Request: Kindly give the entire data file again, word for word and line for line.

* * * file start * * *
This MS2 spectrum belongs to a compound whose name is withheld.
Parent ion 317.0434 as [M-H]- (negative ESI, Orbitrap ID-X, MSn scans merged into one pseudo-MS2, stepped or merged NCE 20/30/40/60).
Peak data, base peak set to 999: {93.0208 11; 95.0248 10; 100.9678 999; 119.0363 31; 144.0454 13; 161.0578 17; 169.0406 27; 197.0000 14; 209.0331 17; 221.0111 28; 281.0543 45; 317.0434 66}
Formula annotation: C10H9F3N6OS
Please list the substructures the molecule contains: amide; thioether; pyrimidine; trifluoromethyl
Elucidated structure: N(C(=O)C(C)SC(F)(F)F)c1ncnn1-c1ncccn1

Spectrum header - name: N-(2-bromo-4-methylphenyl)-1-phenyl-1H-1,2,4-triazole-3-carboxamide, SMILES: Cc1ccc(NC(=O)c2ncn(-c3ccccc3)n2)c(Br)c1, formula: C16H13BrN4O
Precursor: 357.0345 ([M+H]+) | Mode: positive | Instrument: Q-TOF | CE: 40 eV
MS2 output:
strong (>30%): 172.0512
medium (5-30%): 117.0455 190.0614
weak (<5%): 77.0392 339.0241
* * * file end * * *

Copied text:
This MS2 spectrum belongs to a compound whose name is withheld.
Parent ion 317.0434 as [M-H]- (negative ESI, Orbitrap ID-X, MSn scans merged into one pseudo-MS2, stepped or merged NCE 20/30/40/60).
Peak data, base peak set to 999: {93.0208 11; 95.0248 10; 100.9678 999; 119.0363 31; 144.0454 13; 161.0578 17; 169.0406 27; 197.0000 14; 209.0331 17; 221.0111 28; 281.0543 45; 317.0434 66}
Formula annotation: C10H9F3N6OS
Please list the substructures the molecule contains: amide; thioether; pyrimidine; trifluoromethyl
Elucidated structure: N(C(=O)C(C)SC(F)(F)F)c1ncnn1-c1ncccn1

Spectrum header - name: N-(2-bromo-4-methylphenyl)-1-phenyl-1H-1,2,4-triazole-3-carboxamide, SMILES: Cc1ccc(NC(=O)c2ncn(-c3ccccc3)n2)c(Br)c1, formula: C16H13BrN4O
Precursor: 357.0345 ([M+H]+) | Mode: positive | Instrument: Q-TOF | CE: 40 eV
MS2 output:
strong (>30%): 172.0512
medium (5-30%): 117.0455 190.0614
weak (<5%): 77.0392 339.0241